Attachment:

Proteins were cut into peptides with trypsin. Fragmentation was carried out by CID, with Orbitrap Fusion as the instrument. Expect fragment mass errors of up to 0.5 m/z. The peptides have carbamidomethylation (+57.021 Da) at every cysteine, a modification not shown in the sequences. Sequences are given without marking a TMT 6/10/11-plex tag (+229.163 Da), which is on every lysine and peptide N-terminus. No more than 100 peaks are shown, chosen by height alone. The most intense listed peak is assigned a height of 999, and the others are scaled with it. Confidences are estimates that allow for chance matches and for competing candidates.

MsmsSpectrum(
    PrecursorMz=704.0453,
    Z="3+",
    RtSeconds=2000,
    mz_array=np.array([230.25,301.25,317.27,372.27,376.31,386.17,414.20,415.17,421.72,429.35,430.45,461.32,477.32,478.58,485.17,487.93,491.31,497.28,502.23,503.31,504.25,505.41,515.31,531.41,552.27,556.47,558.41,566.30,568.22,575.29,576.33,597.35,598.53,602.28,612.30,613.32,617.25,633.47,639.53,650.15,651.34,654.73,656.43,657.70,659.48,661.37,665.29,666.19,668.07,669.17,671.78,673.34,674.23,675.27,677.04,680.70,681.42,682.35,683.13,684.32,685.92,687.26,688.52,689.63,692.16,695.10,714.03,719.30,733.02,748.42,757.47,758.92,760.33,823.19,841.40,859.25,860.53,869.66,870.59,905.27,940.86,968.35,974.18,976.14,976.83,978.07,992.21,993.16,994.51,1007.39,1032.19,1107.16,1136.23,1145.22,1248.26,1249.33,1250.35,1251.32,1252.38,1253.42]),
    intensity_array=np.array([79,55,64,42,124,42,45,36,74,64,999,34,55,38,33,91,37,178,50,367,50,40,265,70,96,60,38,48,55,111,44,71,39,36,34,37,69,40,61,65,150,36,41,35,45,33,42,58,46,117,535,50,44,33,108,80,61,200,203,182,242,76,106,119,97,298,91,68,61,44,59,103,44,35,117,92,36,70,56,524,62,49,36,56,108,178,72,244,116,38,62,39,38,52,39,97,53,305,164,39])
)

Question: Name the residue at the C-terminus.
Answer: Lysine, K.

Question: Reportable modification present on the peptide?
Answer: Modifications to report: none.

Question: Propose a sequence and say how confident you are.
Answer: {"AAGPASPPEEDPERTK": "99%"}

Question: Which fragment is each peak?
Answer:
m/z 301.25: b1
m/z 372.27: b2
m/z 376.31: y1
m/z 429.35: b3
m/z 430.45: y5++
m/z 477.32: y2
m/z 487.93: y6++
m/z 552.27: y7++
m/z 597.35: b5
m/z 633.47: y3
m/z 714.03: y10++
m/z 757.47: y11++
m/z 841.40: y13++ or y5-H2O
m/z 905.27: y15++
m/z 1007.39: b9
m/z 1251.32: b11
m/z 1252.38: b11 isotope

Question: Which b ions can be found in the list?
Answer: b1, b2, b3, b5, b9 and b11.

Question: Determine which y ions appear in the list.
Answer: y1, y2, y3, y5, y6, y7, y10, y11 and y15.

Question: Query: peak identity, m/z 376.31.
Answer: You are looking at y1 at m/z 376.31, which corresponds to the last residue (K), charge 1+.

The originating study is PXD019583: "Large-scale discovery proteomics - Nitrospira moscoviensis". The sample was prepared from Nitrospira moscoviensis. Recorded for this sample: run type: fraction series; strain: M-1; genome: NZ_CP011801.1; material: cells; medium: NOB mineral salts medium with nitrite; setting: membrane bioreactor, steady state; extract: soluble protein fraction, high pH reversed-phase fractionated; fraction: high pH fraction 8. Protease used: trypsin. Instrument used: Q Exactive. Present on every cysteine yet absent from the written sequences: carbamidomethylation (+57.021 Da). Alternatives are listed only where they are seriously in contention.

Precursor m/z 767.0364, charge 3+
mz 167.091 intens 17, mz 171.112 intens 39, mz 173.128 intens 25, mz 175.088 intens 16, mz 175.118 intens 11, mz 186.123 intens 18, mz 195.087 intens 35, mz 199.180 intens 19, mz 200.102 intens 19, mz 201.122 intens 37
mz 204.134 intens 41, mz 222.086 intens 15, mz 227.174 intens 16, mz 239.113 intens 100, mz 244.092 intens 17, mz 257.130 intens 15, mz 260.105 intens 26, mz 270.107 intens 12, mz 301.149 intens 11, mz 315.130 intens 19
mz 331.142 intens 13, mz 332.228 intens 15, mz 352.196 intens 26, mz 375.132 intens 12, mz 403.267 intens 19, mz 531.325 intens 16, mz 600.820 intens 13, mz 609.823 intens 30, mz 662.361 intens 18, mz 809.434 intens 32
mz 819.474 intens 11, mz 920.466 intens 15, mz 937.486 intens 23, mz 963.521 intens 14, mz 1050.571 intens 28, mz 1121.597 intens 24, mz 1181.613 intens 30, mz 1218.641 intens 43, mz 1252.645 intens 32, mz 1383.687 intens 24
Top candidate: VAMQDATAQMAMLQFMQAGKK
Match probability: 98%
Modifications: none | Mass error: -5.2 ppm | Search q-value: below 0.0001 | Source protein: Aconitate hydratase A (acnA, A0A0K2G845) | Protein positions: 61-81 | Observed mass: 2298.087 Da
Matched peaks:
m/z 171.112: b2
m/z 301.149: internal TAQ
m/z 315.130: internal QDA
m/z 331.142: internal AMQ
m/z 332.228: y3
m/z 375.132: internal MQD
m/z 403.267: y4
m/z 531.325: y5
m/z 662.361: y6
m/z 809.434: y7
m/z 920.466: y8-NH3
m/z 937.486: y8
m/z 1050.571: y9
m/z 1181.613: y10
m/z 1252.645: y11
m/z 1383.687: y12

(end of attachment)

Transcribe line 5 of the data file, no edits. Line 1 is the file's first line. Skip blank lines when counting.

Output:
    RtSeconds=2000,